Anna Cooper, 23, has won the 2017 Giese Flute Grant, established in memory of former New Zealand Symphony Orchestra Principal Flute, Richard Giese. The $1500 grant is awarded each year to a promising young flute player.
Cooper, who teaches flute in Auckland, has an honours degree in music from the University of Auckland and was a member of the NZSO National Youth Orchestra in 2014 and 2016. She will use the $1500 award to help fund a Masters in Performance Flute in Europe next year.
It was almost a fluke that Cooper started playing the flute. She fell in love with the instrument as child “because it was shiny” but it took a random offer to reel her in.
“I was 12 and someone was offering musical instruments and lessons for a year for $10! I immediately fell in love with the flute and my plan to become a doctor went out the window.”
Cooper attended Gisborne Girls High School and had many formative musical experiences growing up on the East Coast. She was a semi-finalist in the Gisborne International Music Competition in 2015 and 2016 and was Winner of the Woodwind Prize at the same competition in 2016.
This year she is a member of the prestigious NZSO Fellowship programme and in March she had the distinction of becoming the first ever individual NZSO Fellowship Student to play with the orchestra at the final NZSO Modern Maori Quartet concert in Gisborne.
Cooper says it was a case of being in the right place at the right time. “Bridget Douglas, the NZSO Section Principal Flute, was double booked for the Gisborne concert,” she says. “So, she asked me if I could step in as her replacement on second flute.”
Cooper says it was a privilege to play with the NZSO, “and even more special that the concert happened in my hometown”.
But the event wasn’t all plain sailing. “The concert was really a case of baptism by fire, as I had not actually rehearsed with the Orchestra! However, it was invaluable to have the experience of sitting next to another flute player who is at the top of their game and trying to blend in with their sound.”
Cooper is one of eight NZSO Fellowship Programme musicians this year who have been given access to NZSO players, conductors, soloists and educators. This includes observing orchestra rehearsals and concerts, taking lessons from NZSO principals and visiting artists and learn about the NZSO’s administrative and production roles
“The Fellowship programme is excellent because it allows aspiring young musicians to be exposed to the highest levels of playing and hear for themselves what they need to do to get to the next step,” Cooper says.
It’s how she met Douglas, who had no hesitation in asking Cooper to step in for the final Gisborne concert.
“Anna impressed me the first time I heard her several years ago as a high school student in Gisborne. She showed a quiet determination to become a professional flutist which is not a standard career pathway when you're from a sleepy East Coast town,” says Douglas.
“When I had to find a replacement for the Gisborne concert, Anna immediately came to mind. I knew she would be more than up to the task of playing second flute. As a Gisborne girl, it was also an amazing opportunity for her to play in the NZSO in her home town.”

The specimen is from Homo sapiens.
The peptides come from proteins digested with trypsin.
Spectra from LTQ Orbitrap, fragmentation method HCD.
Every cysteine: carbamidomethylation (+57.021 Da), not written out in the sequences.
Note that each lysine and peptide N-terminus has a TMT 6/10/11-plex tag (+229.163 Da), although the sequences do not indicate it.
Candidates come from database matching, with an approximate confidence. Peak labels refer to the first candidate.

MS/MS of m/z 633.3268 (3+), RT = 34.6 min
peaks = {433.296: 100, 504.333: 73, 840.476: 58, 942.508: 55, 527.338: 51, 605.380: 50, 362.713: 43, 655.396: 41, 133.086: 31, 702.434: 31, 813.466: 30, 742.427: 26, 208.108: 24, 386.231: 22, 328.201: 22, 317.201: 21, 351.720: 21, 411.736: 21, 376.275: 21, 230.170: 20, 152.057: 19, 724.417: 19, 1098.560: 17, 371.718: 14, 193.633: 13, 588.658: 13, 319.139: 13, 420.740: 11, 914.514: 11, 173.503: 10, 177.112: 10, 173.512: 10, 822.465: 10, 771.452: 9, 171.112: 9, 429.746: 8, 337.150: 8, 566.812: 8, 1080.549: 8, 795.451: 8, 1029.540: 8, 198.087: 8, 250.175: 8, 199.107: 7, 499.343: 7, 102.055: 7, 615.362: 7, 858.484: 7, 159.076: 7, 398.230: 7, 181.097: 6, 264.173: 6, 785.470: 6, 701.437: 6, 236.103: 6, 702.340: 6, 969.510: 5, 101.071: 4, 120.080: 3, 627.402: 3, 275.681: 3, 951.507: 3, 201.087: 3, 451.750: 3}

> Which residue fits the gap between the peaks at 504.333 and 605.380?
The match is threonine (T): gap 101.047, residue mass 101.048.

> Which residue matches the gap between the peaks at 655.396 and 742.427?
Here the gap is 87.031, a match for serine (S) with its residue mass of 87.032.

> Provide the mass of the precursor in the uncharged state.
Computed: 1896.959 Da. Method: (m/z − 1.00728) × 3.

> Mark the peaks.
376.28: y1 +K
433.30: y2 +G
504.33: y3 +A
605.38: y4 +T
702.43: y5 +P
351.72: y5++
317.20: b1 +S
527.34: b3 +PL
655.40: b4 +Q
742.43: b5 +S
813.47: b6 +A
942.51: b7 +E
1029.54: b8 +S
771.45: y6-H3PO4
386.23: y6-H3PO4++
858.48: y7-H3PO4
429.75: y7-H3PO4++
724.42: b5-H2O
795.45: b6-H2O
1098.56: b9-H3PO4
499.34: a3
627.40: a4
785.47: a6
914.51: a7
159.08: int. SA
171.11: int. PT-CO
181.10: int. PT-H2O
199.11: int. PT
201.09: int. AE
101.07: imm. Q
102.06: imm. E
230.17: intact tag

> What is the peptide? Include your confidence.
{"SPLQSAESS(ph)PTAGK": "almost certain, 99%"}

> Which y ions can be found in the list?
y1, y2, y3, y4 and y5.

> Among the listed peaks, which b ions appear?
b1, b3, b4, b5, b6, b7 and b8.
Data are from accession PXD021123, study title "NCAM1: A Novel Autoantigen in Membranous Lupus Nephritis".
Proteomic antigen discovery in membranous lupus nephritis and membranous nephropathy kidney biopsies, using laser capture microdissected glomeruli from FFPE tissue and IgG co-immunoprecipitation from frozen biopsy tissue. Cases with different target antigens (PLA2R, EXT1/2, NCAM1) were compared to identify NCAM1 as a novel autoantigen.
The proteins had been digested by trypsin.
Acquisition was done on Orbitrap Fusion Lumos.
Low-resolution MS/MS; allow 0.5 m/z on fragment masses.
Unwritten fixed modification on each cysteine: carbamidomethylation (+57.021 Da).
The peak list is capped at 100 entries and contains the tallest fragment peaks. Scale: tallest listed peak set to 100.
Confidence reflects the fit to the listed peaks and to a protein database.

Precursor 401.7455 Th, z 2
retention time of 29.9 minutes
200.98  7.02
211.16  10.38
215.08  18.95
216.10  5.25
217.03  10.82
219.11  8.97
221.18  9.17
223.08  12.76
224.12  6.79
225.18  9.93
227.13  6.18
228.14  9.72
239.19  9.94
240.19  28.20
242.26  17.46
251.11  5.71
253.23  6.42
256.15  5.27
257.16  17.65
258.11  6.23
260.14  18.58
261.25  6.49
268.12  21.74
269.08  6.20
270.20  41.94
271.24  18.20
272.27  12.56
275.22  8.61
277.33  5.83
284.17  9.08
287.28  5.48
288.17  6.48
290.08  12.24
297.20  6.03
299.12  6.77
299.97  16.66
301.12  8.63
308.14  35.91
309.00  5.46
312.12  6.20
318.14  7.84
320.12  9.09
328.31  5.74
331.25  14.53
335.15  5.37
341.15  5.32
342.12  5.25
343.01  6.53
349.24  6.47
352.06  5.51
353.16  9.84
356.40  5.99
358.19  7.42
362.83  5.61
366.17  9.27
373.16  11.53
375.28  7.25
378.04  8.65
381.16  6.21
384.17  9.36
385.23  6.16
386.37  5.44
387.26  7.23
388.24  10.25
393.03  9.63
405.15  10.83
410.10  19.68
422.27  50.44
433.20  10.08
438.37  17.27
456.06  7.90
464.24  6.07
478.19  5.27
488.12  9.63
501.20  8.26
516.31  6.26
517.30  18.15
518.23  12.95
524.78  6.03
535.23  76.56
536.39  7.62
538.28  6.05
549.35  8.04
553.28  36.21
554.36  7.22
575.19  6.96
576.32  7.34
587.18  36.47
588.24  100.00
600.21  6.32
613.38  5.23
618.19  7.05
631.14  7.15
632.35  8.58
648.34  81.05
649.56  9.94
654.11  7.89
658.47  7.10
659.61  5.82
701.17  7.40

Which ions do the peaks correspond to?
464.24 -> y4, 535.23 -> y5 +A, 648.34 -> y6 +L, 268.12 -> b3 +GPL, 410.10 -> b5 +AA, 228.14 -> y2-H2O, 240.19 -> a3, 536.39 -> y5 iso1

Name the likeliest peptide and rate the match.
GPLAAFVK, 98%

Cooper currently splits her time between teaching, the NZSO Fellowship Programme and an internship at the Auckland Philharmonic. She’d love to one day be a full-time NZSO musician.
This year’s other awards winners are Kenny Keppel, clarinet of Auckland; Noah Rudd, oboe of Auckland, Zoe Stehonuse-Burgess, flute of Auckland and Claudia Tarrant-Matthews, violin of Wellington.
The Alex Lindsay Award, administered by players of the NZSO, aims to support young musicians studying with the aim of pursuing an orchestral career. The Giese Flute Grant and Michael Monaghan Award are also administered by the trustees of the Alex Lindsay Award.
Douglas is also the chairperson of the Alex Lindsay Award trustees. “We had a large number of applicants this year, and all were of a high standard. These five fine young musicians have already made a big contribution to musical life in New Zealand and we're glad to be able to support them to continue their studies or buy instruments. We hope that we'll see them all back playing professionally in New Zealand one day."
Many previous recipients of the Alex Lindsay Award occupy positions in professional orchestras in New Zealand and overseas.
For further information, please contact Bridget Douglas, ALA Chairperson, 027-475 7326, e-mail firstname.lastname@example.org
NOTES FOR EDITORS
The Alex Lindsay Award, which is a registered trust, was founded in memory of former New Zealand Symphony Orchestra Concertmaster, Alex Lindsay, who died in 1974. Since its inception in 1975, the Alex Lindsay Award has given out more than $200,000 in grants. Previous winners have included Wilma Smith, Donald Armstrong, Ashley Brown, Martin Riseley and Alexa Still.
For a list of previous recipients, along with other information about the Alex Lindsay Awards, visit the NZSO website.